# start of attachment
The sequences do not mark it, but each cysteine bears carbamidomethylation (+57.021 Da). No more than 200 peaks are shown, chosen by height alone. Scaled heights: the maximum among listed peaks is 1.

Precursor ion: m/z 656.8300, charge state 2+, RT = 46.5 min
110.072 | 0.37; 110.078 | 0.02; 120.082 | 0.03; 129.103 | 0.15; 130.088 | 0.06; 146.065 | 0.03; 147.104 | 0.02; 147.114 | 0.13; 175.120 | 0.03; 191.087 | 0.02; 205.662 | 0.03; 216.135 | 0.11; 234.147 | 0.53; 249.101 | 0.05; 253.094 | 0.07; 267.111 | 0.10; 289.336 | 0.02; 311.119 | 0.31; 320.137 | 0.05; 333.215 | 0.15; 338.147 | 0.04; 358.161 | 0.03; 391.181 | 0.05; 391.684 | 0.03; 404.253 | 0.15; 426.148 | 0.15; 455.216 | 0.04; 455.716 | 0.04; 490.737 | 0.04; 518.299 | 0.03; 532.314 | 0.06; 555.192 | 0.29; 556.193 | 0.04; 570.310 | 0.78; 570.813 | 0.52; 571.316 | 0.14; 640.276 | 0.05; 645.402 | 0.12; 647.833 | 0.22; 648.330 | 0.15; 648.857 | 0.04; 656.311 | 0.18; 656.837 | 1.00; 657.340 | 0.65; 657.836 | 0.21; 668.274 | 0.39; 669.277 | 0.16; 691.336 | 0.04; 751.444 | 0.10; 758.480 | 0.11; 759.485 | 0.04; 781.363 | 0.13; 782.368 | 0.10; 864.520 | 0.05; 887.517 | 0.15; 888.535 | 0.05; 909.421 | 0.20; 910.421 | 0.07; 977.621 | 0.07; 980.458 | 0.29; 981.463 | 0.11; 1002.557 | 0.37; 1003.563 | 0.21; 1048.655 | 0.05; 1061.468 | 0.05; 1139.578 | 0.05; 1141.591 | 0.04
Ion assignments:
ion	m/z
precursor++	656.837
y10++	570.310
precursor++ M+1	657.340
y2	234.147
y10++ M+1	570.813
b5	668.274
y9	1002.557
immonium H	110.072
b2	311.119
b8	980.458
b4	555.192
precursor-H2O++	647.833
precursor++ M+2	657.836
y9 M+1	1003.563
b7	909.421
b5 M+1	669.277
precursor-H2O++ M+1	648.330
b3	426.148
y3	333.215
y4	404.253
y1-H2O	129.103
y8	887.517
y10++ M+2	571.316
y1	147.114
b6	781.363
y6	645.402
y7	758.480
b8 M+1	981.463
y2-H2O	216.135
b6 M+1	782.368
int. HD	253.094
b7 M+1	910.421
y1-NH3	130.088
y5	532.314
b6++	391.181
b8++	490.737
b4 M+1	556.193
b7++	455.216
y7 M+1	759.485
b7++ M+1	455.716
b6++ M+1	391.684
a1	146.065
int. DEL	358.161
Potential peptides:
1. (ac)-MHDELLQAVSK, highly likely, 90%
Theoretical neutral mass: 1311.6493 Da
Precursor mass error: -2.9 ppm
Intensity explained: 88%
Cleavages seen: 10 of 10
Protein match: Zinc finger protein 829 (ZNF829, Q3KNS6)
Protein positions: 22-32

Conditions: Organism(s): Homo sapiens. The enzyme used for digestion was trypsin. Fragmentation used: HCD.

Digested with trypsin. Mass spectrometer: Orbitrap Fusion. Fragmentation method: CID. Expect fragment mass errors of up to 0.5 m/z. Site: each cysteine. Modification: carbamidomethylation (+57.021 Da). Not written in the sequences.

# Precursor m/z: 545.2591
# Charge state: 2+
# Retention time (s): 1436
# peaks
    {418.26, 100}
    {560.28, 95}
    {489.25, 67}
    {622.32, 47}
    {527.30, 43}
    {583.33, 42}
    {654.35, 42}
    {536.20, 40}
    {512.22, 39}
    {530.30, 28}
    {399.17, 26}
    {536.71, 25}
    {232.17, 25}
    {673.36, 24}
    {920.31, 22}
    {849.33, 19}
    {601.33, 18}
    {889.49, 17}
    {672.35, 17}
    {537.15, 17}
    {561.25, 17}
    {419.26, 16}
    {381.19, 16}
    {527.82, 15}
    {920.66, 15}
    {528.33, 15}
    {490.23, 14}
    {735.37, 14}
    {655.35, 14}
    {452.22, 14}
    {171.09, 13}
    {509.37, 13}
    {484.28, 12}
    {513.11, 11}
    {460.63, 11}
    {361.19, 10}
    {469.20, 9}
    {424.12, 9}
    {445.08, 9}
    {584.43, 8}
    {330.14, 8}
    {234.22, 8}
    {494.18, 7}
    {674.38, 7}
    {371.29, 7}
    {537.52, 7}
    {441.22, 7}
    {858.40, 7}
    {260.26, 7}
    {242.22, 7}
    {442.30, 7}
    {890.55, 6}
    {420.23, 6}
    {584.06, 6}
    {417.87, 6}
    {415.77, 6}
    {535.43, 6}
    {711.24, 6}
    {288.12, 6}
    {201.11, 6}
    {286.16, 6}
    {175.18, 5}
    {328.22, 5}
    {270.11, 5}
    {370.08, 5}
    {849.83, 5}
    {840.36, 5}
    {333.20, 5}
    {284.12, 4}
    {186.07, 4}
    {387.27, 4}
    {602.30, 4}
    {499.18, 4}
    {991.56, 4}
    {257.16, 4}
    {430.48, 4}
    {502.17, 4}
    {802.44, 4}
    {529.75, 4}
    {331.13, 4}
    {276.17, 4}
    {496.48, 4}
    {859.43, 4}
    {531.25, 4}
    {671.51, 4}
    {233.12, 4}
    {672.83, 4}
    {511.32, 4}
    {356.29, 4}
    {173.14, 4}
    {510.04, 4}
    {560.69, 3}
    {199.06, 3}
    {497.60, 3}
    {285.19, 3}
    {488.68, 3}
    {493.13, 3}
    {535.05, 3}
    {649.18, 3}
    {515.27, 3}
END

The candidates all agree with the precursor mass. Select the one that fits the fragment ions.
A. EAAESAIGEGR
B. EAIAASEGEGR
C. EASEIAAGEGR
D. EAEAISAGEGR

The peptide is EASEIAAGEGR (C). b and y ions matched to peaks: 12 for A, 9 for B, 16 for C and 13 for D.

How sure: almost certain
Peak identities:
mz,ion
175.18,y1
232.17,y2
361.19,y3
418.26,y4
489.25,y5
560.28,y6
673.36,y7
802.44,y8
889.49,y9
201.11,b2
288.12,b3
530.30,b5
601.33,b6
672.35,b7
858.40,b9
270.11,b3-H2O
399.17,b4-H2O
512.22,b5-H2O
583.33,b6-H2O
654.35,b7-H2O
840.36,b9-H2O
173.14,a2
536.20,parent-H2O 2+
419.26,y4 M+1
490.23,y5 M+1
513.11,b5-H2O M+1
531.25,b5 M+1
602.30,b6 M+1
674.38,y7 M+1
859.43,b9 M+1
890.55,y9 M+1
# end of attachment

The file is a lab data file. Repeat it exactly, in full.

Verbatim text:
The sequences do not mark it, but each cysteine bears carbamidomethylation (+57.021 Da). No more than 200 peaks are shown, chosen by height alone. Scaled heights: the maximum among listed peaks is 1.

Precursor ion: m/z 656.8300, charge state 2+, RT = 46.5 min
110.072 | 0.37; 110.078 | 0.02; 120.082 | 0.03; 129.103 | 0.15; 130.088 | 0.06; 146.065 | 0.03; 147.104 | 0.02; 147.114 | 0.13; 175.120 | 0.03; 191.087 | 0.02; 205.662 | 0.03; 216.135 | 0.11; 234.147 | 0.53; 249.101 | 0.05; 253.094 | 0.07; 267.111 | 0.10; 289.336 | 0.02; 311.119 | 0.31; 320.137 | 0.05; 333.215 | 0.15; 338.147 | 0.04; 358.161 | 0.03; 391.181 | 0.05; 391.684 | 0.03; 404.253 | 0.15; 426.148 | 0.15; 455.216 | 0.04; 455.716 | 0.04; 490.737 | 0.04; 518.299 | 0.03; 532.314 | 0.06; 555.192 | 0.29; 556.193 | 0.04; 570.310 | 0.78; 570.813 | 0.52; 571.316 | 0.14; 640.276 | 0.05; 645.402 | 0.12; 647.833 | 0.22; 648.330 | 0.15; 648.857 | 0.04; 656.311 | 0.18; 656.837 | 1.00; 657.340 | 0.65; 657.836 | 0.21; 668.274 | 0.39; 669.277 | 0.16; 691.336 | 0.04; 751.444 | 0.10; 758.480 | 0.11; 759.485 | 0.04; 781.363 | 0.13; 782.368 | 0.10; 864.520 | 0.05; 887.517 | 0.15; 888.535 | 0.05; 909.421 | 0.20; 910.421 | 0.07; 977.621 | 0.07; 980.458 | 0.29; 981.463 | 0.11; 1002.557 | 0.37; 1003.563 | 0.21; 1048.655 | 0.05; 1061.468 | 0.05; 1139.578 | 0.05; 1141.591 | 0.04
Ion assignments:
ion	m/z
precursor++	656.837
y10++	570.310
precursor++ M+1	657.340
y2	234.147
y10++ M+1	570.813
b5	668.274
y9	1002.557
immonium H	110.072
b2	311.119
b8	980.458
b4	555.192
precursor-H2O++	647.833
precursor++ M+2	657.836
y9 M+1	1003.563
b7	909.421
b5 M+1	669.277
precursor-H2O++ M+1	648.330
b3	426.148
y3	333.215
y4	404.253
y1-H2O	129.103
y8	887.517
y10++ M+2	571.316
y1	147.114
b6	781.363
y6	645.402
y7	758.480
b8 M+1	981.463
y2-H2O	216.135
b6 M+1	782.368
int. HD	253.094
b7 M+1	910.421
y1-NH3	130.088
y5	532.314
b6++	391.181
b8++	490.737
b4 M+1	556.193
b7++	455.216
y7 M+1	759.485
b7++ M+1	455.716
b6++ M+1	391.684
a1	146.065
int. DEL	358.161
Potential peptides:
1. (ac)-MHDELLQAVSK, highly likely, 90%
Theoretical neutral mass: 1311.6493 Da
Precursor mass error: -2.9 ppm
Intensity explained: 88%
Cleavages seen: 10 of 10
Protein match: Zinc finger protein 829 (ZNF829, Q3KNS6)
Protein positions: 22-32

Conditions: Organism(s): Homo sapiens. The enzyme used for digestion was trypsin. Fragmentation used: HCD.

Digested with trypsin. Mass spectrometer: Orbitrap Fusion. Fragmentation method: CID. Expect fragment mass errors of up to 0.5 m/z. Site: each cysteine. Modification: carbamidomethylation (+57.021 Da). Not written in the sequences.

# Precursor m/z: 545.2591
# Charge state: 2+
# Retention time (s): 1436
# peaks
    {418.26, 100}
    {560.28, 95}
    {489.25, 67}
    {622.32, 47}
    {527.30, 43}
    {583.33, 42}
    {654.35, 42}
    {536.20, 40}
    {512.22, 39}
    {530.30, 28}
    {399.17, 26}
    {536.71, 25}
    {232.17, 25}
    {673.36, 24}
    {920.31, 22}
    {849.33, 19}
    {601.33, 18}
    {889.49, 17}
    {672.35, 17}
    {537.15, 17}
    {561.25, 17}
    {419.26, 16}
    {381.19, 16}
    {527.82, 15}
    {920.66, 15}
    {528.33, 15}
    {490.23, 14}
    {735.37, 14}
    {655.35, 14}
    {452.22, 14}
    {171.09, 13}
    {509.37, 13}
    {484.28, 12}
    {513.11, 11}
    {460.63, 11}
    {361.19, 10}
    {469.20, 9}
    {424.12, 9}
    {445.08, 9}
    {584.43, 8}
    {330.14, 8}
    {234.22, 8}
    {494.18, 7}
    {674.38, 7}
    {371.29, 7}
    {537.52, 7}
    {441.22, 7}
    {858.40, 7}
    {260.26, 7}
    {242.22, 7}
    {442.30, 7}
    {890.55, 6}
    {420.23, 6}
    {584.06, 6}
    {417.87, 6}
    {415.77, 6}
    {535.43, 6}
    {711.24, 6}
    {288.12, 6}
    {201.11, 6}
    {286.16, 6}
    {175.18, 5}
    {328.22, 5}
    {270.11, 5}
    {370.08, 5}
    {849.83, 5}
    {840.36, 5}
    {333.20, 5}
    {284.12, 4}
    {186.07, 4}
    {387.27, 4}
    {602.30, 4}
    {499.18, 4}
    {991.56, 4}
    {257.16, 4}
    {430.48, 4}
    {502.17, 4}
    {802.44, 4}
    {529.75, 4}
    {331.13, 4}
    {276.17, 4}
    {496.48, 4}
    {859.43, 4}
    {531.25, 4}
    {671.51, 4}
    {233.12, 4}
    {672.83, 4}
    {511.32, 4}
    {356.29, 4}
    {173.14, 4}
    {510.04, 4}
    {560.69, 3}
    {199.06, 3}
    {497.60, 3}
    {285.19, 3}
    {488.68, 3}
    {493.13, 3}
    {535.05, 3}
    {649.18, 3}
    {515.27, 3}
END

The candidates all agree with the precursor mass. Select the one that fits the fragment ions.
A. EAAESAIGEGR
B. EAIAASEGEGR
C. EASEIAAGEGR
D. EAEAISAGEGR

The peptide is EASEIAAGEGR (C). b and y ions matched to peaks: 12 for A, 9 for B, 16 for C and 13 for D.

How sure: almost certain
Peak identities:
mz,ion
175.18,y1
232.17,y2
361.19,y3
418.26,y4
489.25,y5
560.28,y6
673.36,y7
802.44,y8
889.49,y9
201.11,b2
288.12,b3
530.30,b5
601.33,b6
672.35,b7
858.40,b9
270.11,b3-H2O
399.17,b4-H2O
512.22,b5-H2O
583.33,b6-H2O
654.35,b7-H2O
840.36,b9-H2O
173.14,a2
536.20,parent-H2O 2+
419.26,y4 M+1
490.23,y5 M+1
513.11,b5-H2O M+1
531.25,b5 M+1
602.30,b6 M+1
674.38,y7 M+1
859.43,b9 M+1
890.55,y9 M+1